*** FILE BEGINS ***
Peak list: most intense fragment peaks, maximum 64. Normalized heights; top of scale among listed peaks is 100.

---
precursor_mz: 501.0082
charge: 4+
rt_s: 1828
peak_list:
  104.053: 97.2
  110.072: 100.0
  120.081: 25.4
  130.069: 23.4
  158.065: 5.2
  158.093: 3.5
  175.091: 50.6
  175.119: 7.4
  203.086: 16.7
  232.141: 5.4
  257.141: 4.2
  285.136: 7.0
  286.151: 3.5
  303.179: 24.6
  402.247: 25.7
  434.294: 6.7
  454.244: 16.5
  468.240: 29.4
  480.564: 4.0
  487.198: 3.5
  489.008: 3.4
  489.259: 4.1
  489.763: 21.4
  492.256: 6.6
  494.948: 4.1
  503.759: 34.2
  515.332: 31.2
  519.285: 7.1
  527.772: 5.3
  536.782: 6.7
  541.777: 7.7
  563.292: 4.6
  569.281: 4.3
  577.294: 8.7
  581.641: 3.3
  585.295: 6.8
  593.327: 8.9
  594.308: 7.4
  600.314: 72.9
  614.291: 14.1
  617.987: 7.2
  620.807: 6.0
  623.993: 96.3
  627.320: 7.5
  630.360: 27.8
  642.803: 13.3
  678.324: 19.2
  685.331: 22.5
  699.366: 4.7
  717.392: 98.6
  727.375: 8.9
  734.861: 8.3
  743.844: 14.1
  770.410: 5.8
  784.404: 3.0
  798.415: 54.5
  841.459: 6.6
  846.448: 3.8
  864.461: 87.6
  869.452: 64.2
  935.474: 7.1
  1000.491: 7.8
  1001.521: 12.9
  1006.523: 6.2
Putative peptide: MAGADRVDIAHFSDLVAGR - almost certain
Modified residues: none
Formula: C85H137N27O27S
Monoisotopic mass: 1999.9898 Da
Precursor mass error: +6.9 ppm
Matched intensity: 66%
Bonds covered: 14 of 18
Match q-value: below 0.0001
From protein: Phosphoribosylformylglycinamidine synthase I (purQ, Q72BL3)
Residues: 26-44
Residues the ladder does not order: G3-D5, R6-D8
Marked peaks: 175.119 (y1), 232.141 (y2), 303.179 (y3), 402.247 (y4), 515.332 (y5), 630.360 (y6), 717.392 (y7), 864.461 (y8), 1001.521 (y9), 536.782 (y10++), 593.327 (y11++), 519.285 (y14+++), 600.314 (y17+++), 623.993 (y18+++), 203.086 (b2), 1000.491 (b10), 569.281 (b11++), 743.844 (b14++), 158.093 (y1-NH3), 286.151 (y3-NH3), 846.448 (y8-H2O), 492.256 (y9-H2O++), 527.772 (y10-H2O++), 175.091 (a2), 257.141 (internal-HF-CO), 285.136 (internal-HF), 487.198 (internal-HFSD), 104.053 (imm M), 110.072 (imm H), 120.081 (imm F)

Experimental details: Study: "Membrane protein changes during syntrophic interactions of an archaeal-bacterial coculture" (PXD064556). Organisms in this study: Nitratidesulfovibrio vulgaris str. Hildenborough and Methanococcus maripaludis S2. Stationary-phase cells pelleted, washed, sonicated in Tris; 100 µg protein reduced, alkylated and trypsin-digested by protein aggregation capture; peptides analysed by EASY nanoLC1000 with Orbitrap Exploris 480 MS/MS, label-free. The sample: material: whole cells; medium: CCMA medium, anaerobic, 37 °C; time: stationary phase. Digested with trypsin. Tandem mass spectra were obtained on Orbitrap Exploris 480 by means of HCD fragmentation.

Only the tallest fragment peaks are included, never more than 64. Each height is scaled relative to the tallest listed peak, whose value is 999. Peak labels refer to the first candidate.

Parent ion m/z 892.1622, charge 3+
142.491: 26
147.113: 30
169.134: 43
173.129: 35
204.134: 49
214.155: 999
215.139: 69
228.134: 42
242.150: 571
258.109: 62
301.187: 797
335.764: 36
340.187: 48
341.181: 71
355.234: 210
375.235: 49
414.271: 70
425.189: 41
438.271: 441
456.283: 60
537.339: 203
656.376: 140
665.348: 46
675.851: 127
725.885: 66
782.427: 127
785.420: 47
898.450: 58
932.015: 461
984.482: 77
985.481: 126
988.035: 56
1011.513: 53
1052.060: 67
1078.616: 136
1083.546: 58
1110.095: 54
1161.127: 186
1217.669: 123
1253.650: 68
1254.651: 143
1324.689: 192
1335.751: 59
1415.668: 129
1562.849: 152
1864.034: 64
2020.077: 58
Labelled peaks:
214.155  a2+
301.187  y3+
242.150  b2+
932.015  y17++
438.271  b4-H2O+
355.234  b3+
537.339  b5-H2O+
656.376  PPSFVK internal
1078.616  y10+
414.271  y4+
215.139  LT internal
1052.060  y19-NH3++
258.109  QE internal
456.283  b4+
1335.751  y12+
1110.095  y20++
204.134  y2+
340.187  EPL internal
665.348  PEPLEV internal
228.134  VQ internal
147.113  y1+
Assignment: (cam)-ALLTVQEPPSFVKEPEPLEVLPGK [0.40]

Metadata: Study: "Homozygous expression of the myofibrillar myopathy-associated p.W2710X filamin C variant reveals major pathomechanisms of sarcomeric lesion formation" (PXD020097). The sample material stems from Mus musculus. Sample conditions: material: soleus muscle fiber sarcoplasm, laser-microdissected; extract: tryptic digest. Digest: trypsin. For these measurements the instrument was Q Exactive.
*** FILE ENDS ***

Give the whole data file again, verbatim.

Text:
Peak list: most intense fragment peaks, maximum 64. Normalized heights; top of scale among listed peaks is 100.

---
precursor_mz: 501.0082
charge: 4+
rt_s: 1828
peak_list:
  104.053: 97.2
  110.072: 100.0
  120.081: 25.4
  130.069: 23.4
  158.065: 5.2
  158.093: 3.5
  175.091: 50.6
  175.119: 7.4
  203.086: 16.7
  232.141: 5.4
  257.141: 4.2
  285.136: 7.0
  286.151: 3.5
  303.179: 24.6
  402.247: 25.7
  434.294: 6.7
  454.244: 16.5
  468.240: 29.4
  480.564: 4.0
  487.198: 3.5
  489.008: 3.4
  489.259: 4.1
  489.763: 21.4
  492.256: 6.6
  494.948: 4.1
  503.759: 34.2
  515.332: 31.2
  519.285: 7.1
  527.772: 5.3
  536.782: 6.7
  541.777: 7.7
  563.292: 4.6
  569.281: 4.3
  577.294: 8.7
  581.641: 3.3
  585.295: 6.8
  593.327: 8.9
  594.308: 7.4
  600.314: 72.9
  614.291: 14.1
  617.987: 7.2
  620.807: 6.0
  623.993: 96.3
  627.320: 7.5
  630.360: 27.8
  642.803: 13.3
  678.324: 19.2
  685.331: 22.5
  699.366: 4.7
  717.392: 98.6
  727.375: 8.9
  734.861: 8.3
  743.844: 14.1
  770.410: 5.8
  784.404: 3.0
  798.415: 54.5
  841.459: 6.6
  846.448: 3.8
  864.461: 87.6
  869.452: 64.2
  935.474: 7.1
  1000.491: 7.8
  1001.521: 12.9
  1006.523: 6.2
Putative peptide: MAGADRVDIAHFSDLVAGR - almost certain
Modified residues: none
Formula: C85H137N27O27S
Monoisotopic mass: 1999.9898 Da
Precursor mass error: +6.9 ppm
Matched intensity: 66%
Bonds covered: 14 of 18
Match q-value: below 0.0001
From protein: Phosphoribosylformylglycinamidine synthase I (purQ, Q72BL3)
Residues: 26-44
Residues the ladder does not order: G3-D5, R6-D8
Marked peaks: 175.119 (y1), 232.141 (y2), 303.179 (y3), 402.247 (y4), 515.332 (y5), 630.360 (y6), 717.392 (y7), 864.461 (y8), 1001.521 (y9), 536.782 (y10++), 593.327 (y11++), 519.285 (y14+++), 600.314 (y17+++), 623.993 (y18+++), 203.086 (b2), 1000.491 (b10), 569.281 (b11++), 743.844 (b14++), 158.093 (y1-NH3), 286.151 (y3-NH3), 846.448 (y8-H2O), 492.256 (y9-H2O++), 527.772 (y10-H2O++), 175.091 (a2), 257.141 (internal-HF-CO), 285.136 (internal-HF), 487.198 (internal-HFSD), 104.053 (imm M), 110.072 (imm H), 120.081 (imm F)

Experimental details: Study: "Membrane protein changes during syntrophic interactions of an archaeal-bacterial coculture" (PXD064556). Organisms in this study: Nitratidesulfovibrio vulgaris str. Hildenborough and Methanococcus maripaludis S2. Stationary-phase cells pelleted, washed, sonicated in Tris; 100 µg protein reduced, alkylated and trypsin-digested by protein aggregation capture; peptides analysed by EASY nanoLC1000 with Orbitrap Exploris 480 MS/MS, label-free. The sample: material: whole cells; medium: CCMA medium, anaerobic, 37 °C; time: stationary phase. Digested with trypsin. Tandem mass spectra were obtained on Orbitrap Exploris 480 by means of HCD fragmentation.

Only the tallest fragment peaks are included, never more than 64. Each height is scaled relative to the tallest listed peak, whose value is 999. Peak labels refer to the first candidate.

Parent ion m/z 892.1622, charge 3+
142.491: 26
147.113: 30
169.134: 43
173.129: 35
204.134: 49
214.155: 999
215.139: 69
228.134: 42
242.150: 571
258.109: 62
301.187: 797
335.764: 36
340.187: 48
341.181: 71
355.234: 210
375.235: 49
414.271: 70
425.189: 41
438.271: 441
456.283: 60
537.339: 203
656.376: 140
665.348: 46
675.851: 127
725.885: 66
782.427: 127
785.420: 47
898.450: 58
932.015: 461
984.482: 77
985.481: 126
988.035: 56
1011.513: 53
1052.060: 67
1078.616: 136
1083.546: 58
1110.095: 54
1161.127: 186
1217.669: 123
1253.650: 68
1254.651: 143
1324.689: 192
1335.751: 59
1415.668: 129
1562.849: 152
1864.034: 64
2020.077: 58
Labelled peaks:
214.155  a2+
301.187  y3+
242.150  b2+
932.015  y17++
438.271  b4-H2O+
355.234  b3+
537.339  b5-H2O+
656.376  PPSFVK internal
1078.616  y10+
414.271  y4+
215.139  LT internal
1052.060  y19-NH3++
258.109  QE internal
456.283  b4+
1335.751  y12+
1110.095  y20++
204.134  y2+
340.187  EPL internal
665.348  PEPLEV internal
228.134  VQ internal
147.113  y1+
Assignment: (cam)-ALLTVQEPPSFVKEPEPLEVLPGK [0.40]

Metadata: Study: "Homozygous expression of the myofibrillar myopathy-associated p.W2710X filamin C variant reveals major pathomechanisms of sarcomeric lesion formation" (PXD020097). The sample material stems from Mus musculus. Sample conditions: material: soleus muscle fiber sarcoplasm, laser-microdissected; extract: tryptic digest. Digest: trypsin. For these measurements the instrument was Q Exactive.